Of all those companies with an interest in the Bank One building, only two, records show, have actual employees.
Bill Bogle, who represents the restaurant, questioned Wener under oath in a Dec. 11, 2001, deposition about the businesses layered between him and the Bank One tower.
Wener: “In all cases, I have used my holding companies or operating companies to invest.”
Bogle: “Even though there are shell companies?”
W: “I’m not sure what you mean by them being shell companies.”
B: “Take Canderel Corporation, for example. Isn’t that a shell company?”
W: “No. It has several investments.”
B: “It has no employees, does it?”
W. “That doesn’t make it a shell... Lenders often require us to have ‘bankruptcy remote companies.’ In fact, it’s an obligation in many of our financing.’’
B: “To set up a shell corporation?’’
W: “No, to set up a corporation that owns a single asset. It has assets. A shell corporation to me is devoid of assets.’’
Later in the deposition, Bogle returned to the subject.
B: “You just like to have a bunch of corporations?”
W: “I love them.’’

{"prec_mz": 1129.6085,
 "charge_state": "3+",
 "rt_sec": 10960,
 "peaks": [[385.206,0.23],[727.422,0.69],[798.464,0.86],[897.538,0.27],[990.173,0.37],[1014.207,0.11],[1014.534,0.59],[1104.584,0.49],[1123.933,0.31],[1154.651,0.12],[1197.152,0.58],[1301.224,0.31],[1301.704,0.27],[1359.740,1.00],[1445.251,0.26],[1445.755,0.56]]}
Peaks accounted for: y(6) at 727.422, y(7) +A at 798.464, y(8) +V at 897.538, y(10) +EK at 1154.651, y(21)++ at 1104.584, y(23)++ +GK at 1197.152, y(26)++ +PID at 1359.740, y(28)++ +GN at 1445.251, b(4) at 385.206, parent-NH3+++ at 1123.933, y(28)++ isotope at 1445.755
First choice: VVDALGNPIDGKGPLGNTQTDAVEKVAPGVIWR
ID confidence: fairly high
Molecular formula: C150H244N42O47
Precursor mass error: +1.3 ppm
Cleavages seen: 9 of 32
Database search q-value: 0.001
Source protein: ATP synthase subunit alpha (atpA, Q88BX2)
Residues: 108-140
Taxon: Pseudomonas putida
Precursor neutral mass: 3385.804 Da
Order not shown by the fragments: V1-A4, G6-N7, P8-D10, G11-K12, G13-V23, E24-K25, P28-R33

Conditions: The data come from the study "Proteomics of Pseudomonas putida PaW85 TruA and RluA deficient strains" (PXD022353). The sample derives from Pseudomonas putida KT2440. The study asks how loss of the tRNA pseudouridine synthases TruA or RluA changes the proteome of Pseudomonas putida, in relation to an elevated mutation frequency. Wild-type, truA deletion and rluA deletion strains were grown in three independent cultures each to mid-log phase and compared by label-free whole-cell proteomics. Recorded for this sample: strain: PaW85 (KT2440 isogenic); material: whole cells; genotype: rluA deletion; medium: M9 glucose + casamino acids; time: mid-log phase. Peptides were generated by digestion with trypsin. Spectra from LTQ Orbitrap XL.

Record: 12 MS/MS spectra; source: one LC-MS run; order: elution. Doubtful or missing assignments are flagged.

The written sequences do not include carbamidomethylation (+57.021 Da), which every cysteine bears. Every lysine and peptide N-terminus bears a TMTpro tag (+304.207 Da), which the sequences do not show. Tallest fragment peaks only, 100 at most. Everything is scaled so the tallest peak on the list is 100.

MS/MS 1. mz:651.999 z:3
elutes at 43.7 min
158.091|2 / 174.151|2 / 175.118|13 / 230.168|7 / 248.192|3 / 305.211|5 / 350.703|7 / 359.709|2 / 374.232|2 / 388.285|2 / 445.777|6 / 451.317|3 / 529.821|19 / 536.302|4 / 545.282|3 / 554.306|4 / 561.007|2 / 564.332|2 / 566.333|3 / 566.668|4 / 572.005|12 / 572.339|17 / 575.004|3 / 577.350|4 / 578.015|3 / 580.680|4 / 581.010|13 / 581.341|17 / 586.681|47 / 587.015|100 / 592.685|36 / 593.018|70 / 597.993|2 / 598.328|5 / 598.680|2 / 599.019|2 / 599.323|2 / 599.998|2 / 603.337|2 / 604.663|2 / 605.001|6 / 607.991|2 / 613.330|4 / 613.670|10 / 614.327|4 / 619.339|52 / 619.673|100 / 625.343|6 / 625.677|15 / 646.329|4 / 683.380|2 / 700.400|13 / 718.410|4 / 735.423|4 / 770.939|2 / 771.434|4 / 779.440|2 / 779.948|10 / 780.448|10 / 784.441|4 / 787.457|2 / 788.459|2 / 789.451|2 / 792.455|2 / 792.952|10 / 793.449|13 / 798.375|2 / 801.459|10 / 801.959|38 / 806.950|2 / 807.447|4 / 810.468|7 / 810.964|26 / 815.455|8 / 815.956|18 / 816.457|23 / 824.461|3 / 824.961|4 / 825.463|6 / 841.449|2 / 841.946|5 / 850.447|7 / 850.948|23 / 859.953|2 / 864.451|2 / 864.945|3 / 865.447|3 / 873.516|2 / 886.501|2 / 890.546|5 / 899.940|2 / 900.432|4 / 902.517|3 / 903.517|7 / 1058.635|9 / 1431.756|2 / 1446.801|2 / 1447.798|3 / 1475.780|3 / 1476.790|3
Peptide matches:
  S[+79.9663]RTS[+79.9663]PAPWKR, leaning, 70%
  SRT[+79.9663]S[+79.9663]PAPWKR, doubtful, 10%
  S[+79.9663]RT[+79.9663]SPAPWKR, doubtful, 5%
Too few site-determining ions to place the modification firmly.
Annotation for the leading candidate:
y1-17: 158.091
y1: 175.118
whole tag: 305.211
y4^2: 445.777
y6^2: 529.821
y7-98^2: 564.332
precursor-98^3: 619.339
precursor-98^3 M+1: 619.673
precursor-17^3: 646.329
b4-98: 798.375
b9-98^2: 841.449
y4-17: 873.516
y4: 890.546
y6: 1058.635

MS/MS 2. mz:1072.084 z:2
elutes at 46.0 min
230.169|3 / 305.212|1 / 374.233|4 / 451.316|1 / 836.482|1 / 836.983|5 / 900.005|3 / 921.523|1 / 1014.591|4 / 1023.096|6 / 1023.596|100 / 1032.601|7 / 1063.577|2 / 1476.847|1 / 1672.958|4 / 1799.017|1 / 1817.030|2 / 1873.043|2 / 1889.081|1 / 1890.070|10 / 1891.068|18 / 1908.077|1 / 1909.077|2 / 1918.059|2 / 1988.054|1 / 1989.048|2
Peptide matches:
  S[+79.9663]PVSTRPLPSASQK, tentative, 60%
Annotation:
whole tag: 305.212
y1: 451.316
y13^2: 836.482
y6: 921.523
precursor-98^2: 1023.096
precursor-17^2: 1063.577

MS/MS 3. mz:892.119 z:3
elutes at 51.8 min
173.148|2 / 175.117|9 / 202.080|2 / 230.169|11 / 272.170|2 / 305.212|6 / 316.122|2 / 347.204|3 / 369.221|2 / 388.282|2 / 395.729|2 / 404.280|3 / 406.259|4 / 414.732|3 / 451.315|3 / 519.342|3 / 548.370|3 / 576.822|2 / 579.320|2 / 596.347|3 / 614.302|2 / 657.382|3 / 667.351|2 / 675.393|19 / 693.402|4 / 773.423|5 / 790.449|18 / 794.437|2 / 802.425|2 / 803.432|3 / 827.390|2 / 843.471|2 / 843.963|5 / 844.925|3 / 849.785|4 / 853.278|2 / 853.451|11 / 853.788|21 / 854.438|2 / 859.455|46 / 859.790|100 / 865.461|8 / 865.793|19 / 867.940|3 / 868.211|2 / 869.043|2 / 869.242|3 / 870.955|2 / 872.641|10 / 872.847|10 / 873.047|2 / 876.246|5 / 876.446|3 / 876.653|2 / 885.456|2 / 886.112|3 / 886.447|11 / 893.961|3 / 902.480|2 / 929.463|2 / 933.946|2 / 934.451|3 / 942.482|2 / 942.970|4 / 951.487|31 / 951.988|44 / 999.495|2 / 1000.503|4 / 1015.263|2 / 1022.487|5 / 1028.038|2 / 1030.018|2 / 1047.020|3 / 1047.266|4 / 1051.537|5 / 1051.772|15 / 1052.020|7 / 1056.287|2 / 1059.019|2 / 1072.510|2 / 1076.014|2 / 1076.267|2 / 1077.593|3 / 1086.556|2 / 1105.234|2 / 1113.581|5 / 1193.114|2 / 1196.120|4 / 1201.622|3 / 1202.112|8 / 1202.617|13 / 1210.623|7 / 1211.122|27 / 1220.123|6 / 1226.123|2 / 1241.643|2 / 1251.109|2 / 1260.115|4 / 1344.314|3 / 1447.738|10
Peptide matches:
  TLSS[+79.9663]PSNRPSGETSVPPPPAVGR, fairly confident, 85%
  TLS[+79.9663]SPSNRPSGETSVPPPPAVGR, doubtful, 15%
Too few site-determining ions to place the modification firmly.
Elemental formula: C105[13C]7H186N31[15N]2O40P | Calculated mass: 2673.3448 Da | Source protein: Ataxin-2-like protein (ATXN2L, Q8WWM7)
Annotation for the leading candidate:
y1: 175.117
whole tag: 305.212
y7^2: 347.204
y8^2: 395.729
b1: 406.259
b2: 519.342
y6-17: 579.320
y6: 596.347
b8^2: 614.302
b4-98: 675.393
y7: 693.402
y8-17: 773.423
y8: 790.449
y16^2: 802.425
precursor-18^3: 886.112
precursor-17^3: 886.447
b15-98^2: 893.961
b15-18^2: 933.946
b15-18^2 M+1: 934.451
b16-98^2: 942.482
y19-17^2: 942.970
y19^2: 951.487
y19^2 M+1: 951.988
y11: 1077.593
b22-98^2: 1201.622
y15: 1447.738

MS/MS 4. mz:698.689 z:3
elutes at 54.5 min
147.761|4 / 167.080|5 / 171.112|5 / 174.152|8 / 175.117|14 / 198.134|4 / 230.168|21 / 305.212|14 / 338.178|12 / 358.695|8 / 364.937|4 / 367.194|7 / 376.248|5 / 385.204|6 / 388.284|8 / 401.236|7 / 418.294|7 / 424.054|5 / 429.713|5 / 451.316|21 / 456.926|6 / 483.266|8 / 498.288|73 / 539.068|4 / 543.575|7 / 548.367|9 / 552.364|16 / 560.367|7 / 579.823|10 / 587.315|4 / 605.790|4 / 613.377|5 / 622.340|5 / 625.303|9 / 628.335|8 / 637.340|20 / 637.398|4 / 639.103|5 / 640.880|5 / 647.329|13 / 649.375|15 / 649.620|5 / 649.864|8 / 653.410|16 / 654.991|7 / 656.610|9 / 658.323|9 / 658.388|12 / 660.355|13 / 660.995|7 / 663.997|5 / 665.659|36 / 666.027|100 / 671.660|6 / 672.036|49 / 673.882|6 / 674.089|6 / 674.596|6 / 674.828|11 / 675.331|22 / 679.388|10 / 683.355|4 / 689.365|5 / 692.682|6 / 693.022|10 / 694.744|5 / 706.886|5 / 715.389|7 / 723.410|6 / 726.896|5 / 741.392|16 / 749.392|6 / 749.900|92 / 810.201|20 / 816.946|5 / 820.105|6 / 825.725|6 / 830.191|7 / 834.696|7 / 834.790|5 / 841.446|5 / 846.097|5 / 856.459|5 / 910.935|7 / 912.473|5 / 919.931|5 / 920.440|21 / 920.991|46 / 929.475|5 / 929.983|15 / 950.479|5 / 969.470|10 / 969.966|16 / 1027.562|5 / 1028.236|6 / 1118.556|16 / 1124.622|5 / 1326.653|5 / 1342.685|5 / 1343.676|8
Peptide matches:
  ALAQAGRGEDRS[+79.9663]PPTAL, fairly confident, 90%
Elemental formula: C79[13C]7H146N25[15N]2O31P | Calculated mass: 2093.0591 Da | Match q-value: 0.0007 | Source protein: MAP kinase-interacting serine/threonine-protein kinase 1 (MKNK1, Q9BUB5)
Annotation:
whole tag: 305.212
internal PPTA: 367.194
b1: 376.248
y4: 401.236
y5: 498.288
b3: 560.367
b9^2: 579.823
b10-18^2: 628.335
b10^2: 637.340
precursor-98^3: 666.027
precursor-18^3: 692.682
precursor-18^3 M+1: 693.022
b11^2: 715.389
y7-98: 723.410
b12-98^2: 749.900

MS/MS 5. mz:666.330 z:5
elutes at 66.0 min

B: “Do you all by yourself have an annual meeting for each one every year?”
W: “I sign resolutions when required.”
The Bank One tower was among more than a dozen properties that Loutex or its affiliates owned in Texas and Louisiana. The investors, Wener testified, had bought it on the cheap with a goal of making a 20 percent return in five years. “We had bought these assets very inexpensively...’’ Wener told Bogle. “I think 34 or 36 (million dollars).’’ Wener later estimated their worth at about $60 million.
At the time of the tornado, the Bank One complex, which includes the tower and an adjacent structure housing a parking garage and additional office space, was valued on the tax rolls for close to the purchase price of about $35 million.